[Twisted-Python] ANN: pythonpackages.com beta
aclark at aclark.net
Mon Jul 30 17:09:07 EDT 2012
On 7/30/12 4:49 PM, Eric P. Mangold wrote:
> On Mon, Jul 30, 2012 at 12:49:56PM -0400, Alex Clark wrote:
>> On 7/30/12 12:31 PM, Eric P. Mangold wrote:
>>> I'm not sure if this is borderline off-topic, or not... but anyway..
>>> I'm sure starting a discussion here IS offtopic.
>>> But I have one question:
>>> How do package authors verify the integrity of their packages built "through the web"?
>> Good question, I just created:
> Let me be clear:
> Is it possible to have any assurance that your system has faithfully built the package, and/or that your servers have not been compromised?
> Why would anyone trust your web service to build packages, when it is *their* pgp, reputation and users that are at stake?
> (Yes, I would ask Launchpad/Canonical, et. all the same question...)
> (Also, if you're suggesting MD5 (following your link..) for anything related to security or data authenticity, then I *know* you're way off base.......)
The point about md5 is not to suggest using it for security or data
authenticity, it's to clarify that whatever security is currently place
with PyPI (not a lot, admittedly) still applies, for whatever that is
worth (not much, apparently).
> Sorry if this is harsh - but it's intended. Without any kind of verifiable guarantee (get to work on that! :)) I don't think I could ever possibly use such a thing, and would advise against it.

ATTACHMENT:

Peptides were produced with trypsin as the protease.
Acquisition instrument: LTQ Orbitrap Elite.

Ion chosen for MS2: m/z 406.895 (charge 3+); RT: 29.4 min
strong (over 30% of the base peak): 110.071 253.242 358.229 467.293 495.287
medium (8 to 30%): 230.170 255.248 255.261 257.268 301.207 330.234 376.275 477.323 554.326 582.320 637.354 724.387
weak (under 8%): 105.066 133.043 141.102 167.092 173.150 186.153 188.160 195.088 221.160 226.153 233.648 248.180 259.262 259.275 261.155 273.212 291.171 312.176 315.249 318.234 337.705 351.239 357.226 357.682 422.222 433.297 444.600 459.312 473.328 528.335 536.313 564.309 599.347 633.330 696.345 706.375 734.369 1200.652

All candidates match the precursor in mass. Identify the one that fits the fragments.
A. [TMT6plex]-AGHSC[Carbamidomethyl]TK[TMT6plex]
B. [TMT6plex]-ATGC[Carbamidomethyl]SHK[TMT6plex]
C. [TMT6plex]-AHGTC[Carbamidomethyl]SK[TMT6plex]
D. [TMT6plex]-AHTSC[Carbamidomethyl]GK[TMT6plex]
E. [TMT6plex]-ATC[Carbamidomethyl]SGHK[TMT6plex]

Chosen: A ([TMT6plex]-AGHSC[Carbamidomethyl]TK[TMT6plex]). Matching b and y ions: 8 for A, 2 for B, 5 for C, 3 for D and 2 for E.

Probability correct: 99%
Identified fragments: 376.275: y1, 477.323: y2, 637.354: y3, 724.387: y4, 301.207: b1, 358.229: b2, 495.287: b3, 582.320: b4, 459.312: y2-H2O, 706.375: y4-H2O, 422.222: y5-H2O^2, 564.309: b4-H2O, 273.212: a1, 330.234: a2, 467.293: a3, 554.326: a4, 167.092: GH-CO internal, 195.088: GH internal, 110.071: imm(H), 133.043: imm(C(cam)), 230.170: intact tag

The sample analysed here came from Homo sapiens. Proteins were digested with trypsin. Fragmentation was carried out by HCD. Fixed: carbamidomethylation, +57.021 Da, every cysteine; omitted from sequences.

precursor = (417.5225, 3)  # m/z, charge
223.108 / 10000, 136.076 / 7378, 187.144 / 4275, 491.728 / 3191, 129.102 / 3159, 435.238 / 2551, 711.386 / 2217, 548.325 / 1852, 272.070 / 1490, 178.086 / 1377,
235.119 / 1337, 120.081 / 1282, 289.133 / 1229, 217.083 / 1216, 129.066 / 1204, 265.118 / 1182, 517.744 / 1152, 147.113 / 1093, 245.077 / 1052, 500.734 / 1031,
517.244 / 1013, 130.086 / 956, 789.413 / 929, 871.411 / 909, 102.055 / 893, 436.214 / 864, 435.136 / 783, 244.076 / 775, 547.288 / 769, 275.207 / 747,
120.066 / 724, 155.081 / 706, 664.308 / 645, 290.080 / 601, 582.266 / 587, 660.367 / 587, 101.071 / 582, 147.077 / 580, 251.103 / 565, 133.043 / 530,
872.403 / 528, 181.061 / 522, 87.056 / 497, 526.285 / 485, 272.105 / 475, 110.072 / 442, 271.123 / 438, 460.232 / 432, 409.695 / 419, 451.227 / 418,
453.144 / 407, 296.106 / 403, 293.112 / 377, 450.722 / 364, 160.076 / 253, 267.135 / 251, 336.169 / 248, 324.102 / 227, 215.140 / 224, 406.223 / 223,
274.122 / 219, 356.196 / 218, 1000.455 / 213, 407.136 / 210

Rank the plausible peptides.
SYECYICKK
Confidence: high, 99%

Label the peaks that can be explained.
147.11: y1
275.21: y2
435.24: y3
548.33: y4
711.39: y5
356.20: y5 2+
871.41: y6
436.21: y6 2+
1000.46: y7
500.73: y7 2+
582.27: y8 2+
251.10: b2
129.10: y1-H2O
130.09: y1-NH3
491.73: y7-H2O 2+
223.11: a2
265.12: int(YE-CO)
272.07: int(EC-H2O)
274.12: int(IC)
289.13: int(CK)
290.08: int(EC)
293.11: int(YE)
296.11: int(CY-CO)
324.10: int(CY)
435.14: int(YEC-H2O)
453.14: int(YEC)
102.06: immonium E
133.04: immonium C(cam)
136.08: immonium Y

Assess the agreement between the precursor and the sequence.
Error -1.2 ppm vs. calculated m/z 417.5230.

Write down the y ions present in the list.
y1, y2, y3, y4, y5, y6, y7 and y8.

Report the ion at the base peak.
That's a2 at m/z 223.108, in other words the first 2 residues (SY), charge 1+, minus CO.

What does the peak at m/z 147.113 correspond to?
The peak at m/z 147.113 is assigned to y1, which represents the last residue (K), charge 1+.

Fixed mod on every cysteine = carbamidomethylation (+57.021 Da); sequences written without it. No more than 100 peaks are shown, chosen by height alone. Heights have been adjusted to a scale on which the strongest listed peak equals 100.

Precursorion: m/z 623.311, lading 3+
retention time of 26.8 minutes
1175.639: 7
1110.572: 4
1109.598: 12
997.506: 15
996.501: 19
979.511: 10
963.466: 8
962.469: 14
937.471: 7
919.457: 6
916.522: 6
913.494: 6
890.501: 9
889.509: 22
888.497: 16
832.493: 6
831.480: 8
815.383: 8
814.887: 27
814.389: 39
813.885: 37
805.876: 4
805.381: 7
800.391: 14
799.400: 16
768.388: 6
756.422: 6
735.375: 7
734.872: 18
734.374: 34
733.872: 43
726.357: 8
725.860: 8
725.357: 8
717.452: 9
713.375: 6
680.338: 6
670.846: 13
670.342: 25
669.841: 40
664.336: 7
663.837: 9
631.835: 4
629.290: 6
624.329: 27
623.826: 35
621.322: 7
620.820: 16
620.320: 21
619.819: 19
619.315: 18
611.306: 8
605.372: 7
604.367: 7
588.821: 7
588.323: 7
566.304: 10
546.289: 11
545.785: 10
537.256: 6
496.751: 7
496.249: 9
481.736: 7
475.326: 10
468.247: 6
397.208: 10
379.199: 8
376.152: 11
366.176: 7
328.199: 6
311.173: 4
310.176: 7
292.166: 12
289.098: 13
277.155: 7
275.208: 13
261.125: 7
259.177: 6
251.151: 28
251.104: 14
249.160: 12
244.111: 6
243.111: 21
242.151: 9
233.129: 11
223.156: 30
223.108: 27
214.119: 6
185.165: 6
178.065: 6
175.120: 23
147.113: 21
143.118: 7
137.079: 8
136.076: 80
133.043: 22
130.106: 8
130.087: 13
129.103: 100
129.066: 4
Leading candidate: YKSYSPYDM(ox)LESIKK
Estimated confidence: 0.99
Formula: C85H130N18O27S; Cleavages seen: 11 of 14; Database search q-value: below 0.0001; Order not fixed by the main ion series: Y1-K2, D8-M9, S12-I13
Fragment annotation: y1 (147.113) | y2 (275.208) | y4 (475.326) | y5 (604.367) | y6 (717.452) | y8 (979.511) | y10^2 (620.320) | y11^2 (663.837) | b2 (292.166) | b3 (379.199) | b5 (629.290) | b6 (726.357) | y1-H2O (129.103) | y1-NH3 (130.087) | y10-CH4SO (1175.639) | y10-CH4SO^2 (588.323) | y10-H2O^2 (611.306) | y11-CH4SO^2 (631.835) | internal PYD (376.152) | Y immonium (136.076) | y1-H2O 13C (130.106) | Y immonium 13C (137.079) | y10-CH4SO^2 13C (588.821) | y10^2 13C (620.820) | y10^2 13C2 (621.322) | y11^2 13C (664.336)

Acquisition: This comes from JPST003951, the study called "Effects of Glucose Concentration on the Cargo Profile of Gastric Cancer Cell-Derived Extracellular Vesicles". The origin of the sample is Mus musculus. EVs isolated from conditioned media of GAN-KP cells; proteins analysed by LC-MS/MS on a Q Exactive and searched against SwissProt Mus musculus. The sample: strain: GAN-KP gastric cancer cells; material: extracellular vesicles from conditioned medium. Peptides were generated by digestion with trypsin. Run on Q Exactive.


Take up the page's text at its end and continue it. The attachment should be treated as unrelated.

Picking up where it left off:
> Getting software to end-users is a tough challenge, and I applaude your efforts to try and make it easier. A system with a single point of failure and a single point of trust just isn't feasible or desirable, imho.Administrators need to know who has final responsibility and *authority*
over the software that they are consuming. If "the cloud" is the last
link in that chain, then you have a big problem, I think.
The last link in the chain is PyPI (or a private index). The node before
that is typically your laptop. I'm suggesting you make it
Folks can either trust us or not, based on the "real world" risk
perceived. Of course we will try to convince them it is safe by actually
make it safe, in whatever way is necessary/possible.
As for all your security points above, they are clearly valid and
currently addressed (to the best of our ability) in the FAQ:
> Have a nice day,
> P.S. Im open to sugguestions for moving this thread (where?), as I don't believe it belongs on this list.
You can bring it up (or join an existing thread) on catalog-sig if you
like. I'm also in #pythonpackages on freenode 24/7. Thanks for the interest!
Alex Clark · http://pythonpackages.com/ONE_CLICK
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